Metro State DREAMer Tuition Supported by Independent Legal Analysis
Offer of Non-Resident Tuition to DREAM Act Students Not a “Public Benefit”
With the goal of ensuring that every Colorado student receives an excellent education, Congressman Jared Polis today released a Congressional Research Service (CRS) analysis providing legal support for Metro State University of Denver’s decision to offer the Colorado High School/GED Non-resident Tuition Rate to undocumented Colorado high school students. CRS is a non-partisan, independent arm of the U.S. Congress that offers objective analysis of public policy issues and legislation. Polis requested the CRS study earlier this year.
The federal law that restricts benefits for undocumented individuals—the Personal and Work Responsibility Act of 1996—defines a “public benefit” as a support, assistance or appropriated funds provided by state or local government. However, according to the CRS analysis, “programs and services provided by a state or locality for a fee” are unlikely to be viewed as state and local benefits under the law. Therefore, as the tuition rate Metro State is offering to undocumented students covers the full cost of attendance, it should not constitute a public benefit.
In a letter to Metro State trustees today, Polis praised the school’s commitment to extending an affordable college education to all, writing:
“Many young people who are in the United States are unable to take advantage of the privileges of citizenship, through no fault of their own. They should be given more chances to make a positive impact on our country, which is often the only country they know as home…Equally as important, this new rate is a prime example of how Metro State is advancing its mission as an institution of opportunity, serving low-income, first generation and historically under-represented populations.”
We are very heartened to see that Metro State has taken a leadership role on one of the critical issues in our state and nation: educating all students so they can be productive members of the workforce. You have our full support for offering undocumented students who have graduated from Colorado high schools the Colorado High School/GED Non-resident Tuition Rate, provided they meet Metro State’s admission standards and criteria.
Many young people who are in the United States are unable to take advantage of the privileges of citizenship, through no fault of their own. They should be given more chances to make a positive impact on our country, which is often the only country they know as home. By extending an affordable but unsubsidized tuition rate to these students, the board has demonstrated the importance of providing educational opportunities for undocumented students to our economy and our community, now and in the future. Equally as important, this new rate is a prime example of how Metro State is advancing its mission as an institution of opportunity, serving low-income, first-generation and historically under-represented populations.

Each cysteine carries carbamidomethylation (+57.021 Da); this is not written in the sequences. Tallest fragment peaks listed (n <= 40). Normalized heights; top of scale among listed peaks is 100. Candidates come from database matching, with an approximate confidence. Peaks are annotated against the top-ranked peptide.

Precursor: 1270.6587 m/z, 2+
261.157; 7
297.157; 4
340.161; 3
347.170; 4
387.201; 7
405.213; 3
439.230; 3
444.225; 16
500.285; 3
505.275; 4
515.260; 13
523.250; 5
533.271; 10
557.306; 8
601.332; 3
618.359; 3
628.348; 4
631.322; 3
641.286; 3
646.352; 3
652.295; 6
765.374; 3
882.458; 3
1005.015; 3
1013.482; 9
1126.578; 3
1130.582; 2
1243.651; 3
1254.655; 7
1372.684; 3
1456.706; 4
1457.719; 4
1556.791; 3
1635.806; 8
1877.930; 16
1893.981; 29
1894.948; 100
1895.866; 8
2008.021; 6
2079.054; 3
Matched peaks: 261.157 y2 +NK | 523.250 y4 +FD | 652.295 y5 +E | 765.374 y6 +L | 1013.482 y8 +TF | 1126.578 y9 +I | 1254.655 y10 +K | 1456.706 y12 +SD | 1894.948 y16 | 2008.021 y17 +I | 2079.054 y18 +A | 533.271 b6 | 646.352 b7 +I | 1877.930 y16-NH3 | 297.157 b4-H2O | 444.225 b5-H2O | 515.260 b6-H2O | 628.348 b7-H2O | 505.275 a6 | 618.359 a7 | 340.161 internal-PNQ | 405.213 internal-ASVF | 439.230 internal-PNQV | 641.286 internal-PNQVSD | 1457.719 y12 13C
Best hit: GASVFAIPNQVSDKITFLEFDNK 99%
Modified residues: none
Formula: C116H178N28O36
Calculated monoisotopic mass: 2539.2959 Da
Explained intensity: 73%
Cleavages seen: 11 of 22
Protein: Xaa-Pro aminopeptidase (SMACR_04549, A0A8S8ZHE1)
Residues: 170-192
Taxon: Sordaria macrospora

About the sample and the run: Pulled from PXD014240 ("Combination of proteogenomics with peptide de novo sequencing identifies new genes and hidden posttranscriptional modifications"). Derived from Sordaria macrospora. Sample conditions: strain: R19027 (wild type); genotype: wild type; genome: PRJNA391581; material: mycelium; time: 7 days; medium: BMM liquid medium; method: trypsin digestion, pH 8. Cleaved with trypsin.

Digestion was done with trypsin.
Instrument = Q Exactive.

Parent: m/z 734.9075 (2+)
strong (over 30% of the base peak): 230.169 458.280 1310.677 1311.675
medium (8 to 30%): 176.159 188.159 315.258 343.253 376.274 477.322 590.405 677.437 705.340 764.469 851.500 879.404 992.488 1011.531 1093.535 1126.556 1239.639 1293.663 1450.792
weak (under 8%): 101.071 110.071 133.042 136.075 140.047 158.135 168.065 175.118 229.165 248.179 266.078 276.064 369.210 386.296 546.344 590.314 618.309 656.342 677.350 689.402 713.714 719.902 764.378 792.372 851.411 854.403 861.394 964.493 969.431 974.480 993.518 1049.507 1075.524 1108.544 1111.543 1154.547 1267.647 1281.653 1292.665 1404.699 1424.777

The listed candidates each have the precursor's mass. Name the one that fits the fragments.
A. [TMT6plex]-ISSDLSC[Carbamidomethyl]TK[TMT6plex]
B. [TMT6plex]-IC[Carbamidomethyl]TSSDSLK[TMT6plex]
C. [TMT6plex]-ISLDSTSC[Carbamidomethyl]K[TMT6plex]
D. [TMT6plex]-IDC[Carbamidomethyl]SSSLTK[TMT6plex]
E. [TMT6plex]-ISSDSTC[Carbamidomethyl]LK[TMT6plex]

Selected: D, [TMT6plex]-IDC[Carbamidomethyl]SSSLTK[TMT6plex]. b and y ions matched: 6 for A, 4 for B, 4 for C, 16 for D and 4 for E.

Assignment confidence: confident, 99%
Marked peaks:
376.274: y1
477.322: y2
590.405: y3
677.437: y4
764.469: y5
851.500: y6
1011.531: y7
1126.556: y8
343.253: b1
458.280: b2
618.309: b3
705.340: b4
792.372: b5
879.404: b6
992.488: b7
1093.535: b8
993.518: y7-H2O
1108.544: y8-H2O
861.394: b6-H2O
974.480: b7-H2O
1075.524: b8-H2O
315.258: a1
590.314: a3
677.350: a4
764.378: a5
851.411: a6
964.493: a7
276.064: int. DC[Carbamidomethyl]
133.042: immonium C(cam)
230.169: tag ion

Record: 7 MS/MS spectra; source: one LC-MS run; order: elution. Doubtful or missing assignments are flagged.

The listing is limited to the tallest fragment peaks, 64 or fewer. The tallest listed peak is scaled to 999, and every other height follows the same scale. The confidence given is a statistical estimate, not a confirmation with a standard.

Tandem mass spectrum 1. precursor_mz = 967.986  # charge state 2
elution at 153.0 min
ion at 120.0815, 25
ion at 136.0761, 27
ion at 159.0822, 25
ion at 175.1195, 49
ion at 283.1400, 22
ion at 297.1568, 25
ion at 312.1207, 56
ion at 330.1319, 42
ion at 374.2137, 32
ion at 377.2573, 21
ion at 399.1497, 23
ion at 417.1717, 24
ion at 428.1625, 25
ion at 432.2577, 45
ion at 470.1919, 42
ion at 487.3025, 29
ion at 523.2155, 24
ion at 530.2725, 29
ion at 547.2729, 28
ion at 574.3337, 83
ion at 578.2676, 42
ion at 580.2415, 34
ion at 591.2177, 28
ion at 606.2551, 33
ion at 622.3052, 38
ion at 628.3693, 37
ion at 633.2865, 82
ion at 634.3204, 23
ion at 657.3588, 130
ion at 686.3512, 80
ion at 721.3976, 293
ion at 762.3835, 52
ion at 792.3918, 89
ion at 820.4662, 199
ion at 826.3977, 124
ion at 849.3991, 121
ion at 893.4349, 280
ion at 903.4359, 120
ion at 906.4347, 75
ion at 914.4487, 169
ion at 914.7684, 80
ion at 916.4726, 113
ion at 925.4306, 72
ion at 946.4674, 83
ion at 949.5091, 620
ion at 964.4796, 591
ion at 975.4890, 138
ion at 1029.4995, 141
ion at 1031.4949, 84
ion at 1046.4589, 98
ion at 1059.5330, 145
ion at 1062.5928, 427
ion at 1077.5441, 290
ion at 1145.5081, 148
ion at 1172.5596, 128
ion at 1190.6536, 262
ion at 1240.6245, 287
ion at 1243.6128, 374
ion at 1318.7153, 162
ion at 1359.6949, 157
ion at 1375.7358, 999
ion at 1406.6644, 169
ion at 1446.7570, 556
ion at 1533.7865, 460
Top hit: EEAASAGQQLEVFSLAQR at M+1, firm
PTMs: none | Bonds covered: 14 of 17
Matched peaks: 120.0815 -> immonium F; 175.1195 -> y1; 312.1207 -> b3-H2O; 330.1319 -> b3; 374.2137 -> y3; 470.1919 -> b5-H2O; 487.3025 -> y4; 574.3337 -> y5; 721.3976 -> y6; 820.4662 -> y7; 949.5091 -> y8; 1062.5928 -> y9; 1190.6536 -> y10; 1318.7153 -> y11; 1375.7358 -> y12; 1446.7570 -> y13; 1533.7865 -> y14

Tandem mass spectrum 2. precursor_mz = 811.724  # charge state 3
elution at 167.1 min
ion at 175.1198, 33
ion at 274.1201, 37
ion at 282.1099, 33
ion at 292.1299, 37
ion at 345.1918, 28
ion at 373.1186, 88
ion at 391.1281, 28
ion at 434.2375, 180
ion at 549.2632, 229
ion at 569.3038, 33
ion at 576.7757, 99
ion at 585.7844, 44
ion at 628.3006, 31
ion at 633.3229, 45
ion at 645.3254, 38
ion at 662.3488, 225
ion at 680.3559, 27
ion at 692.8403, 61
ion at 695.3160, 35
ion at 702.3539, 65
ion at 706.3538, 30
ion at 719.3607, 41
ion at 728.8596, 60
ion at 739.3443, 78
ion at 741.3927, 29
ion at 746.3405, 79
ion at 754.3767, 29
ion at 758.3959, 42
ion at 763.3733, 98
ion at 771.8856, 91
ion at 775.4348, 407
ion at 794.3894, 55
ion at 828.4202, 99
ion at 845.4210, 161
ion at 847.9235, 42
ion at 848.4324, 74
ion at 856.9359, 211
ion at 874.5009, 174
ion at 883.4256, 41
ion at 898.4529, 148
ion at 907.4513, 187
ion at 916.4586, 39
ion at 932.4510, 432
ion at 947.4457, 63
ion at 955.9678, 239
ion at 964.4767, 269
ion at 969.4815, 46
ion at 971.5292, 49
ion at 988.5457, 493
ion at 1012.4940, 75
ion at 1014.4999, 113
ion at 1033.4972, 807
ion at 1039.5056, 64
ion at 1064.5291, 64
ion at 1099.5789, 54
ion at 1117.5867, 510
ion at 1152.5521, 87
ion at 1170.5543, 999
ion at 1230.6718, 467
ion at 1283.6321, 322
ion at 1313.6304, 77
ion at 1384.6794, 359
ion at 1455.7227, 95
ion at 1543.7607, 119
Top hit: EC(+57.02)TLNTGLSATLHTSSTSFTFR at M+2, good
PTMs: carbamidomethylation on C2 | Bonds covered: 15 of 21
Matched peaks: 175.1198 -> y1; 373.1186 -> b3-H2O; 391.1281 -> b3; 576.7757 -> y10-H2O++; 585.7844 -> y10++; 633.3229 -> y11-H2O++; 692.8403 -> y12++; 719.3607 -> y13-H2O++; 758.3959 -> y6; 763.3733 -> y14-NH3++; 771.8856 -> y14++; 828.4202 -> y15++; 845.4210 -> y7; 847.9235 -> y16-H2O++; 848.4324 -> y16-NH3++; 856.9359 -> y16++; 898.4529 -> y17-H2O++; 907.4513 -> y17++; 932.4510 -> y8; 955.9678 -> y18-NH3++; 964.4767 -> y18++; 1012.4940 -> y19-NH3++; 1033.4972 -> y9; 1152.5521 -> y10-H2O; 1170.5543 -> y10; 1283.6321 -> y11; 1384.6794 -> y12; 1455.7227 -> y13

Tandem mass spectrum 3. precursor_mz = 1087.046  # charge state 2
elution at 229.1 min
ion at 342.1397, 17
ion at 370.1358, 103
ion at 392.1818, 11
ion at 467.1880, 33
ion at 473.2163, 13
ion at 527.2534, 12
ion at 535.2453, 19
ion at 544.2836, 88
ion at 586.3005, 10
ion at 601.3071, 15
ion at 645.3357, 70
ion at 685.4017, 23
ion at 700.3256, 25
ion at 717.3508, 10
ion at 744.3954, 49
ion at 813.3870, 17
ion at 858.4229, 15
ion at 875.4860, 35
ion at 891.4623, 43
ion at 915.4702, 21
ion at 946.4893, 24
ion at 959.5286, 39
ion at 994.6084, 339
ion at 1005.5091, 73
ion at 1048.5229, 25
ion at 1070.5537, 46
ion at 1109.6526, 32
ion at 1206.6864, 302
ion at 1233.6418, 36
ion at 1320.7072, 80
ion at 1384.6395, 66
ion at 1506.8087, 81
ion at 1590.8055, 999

It is clear that your decision was not taken lightly or without understanding the gravity of your action. We appreciate the thoughtfulness and prudence that you exercised in analyzing and carefully crafting a tuition rate that does not include publicly subsidized money. It is in this context in which we agree that your tuition rate policy is within federal and state legal authority. In contrast to the opinion recently issued by Colorado Attorney General John Suthers, we wanted you to be aware of some analysis of federal statute and existing case law that supports your decision.
According to a recent memo drafted by the non-partisan Congressional Research Service (CRS), the federal law that restricts benefits for undocumented individuals -- the Personal Responsibility and Work Opportunity Reconciliation Act (PRWORA) of 1996 -- defines a “public benefit” as a support, assistance or appropriated funds provided by state or local government. CRS found that the courts that have considered this issue have determined that child support collection services and workers’ compensation payments do not constitute public assistance, meaning payment by a government agency. Therefore, CRS noted that these payments are not considered by the courts a public benefit under the statute. Specifically, CRS stated that, “it appears that programs and services provided by a state or locality for a fee may be unlikely to be viewed as state and local public benefits for purposes of PRWORA. Like child support collection services and workers’ compensation, such programs and services arguably could not be characterized as either economic assistance or earned benefits.” Further, CRS noted that where funds for programs and services provided for a fee do not derive from the government – for example, child support payments come from parents and workers’ compensation payments come from employers -- they are not considered public benefits.
Because Metro State’s Colorado High School/GED Non-resident Tuition Rate is paid by the student and is high enough to cover the full costs of an education at the college, it is reasonable to conclude this is not a form of government assistance and thus, not a public benefit, making the tuition rate legal under federal law. Moreover, Metro State’s separate tuition fee for undocumented students, will, like child support payments and workers’ compensation, be paid by a non-governmental entity -- the students themselves. As such, by the same logic, these payments could not be considered a public benefit.
Thank you for leading the way on this issue among Colorado’s institutions of higher learning. We are hopeful that this is the one ripple in the ocean that will lead to a wave of further opportunities for deserving students to realize their dreams.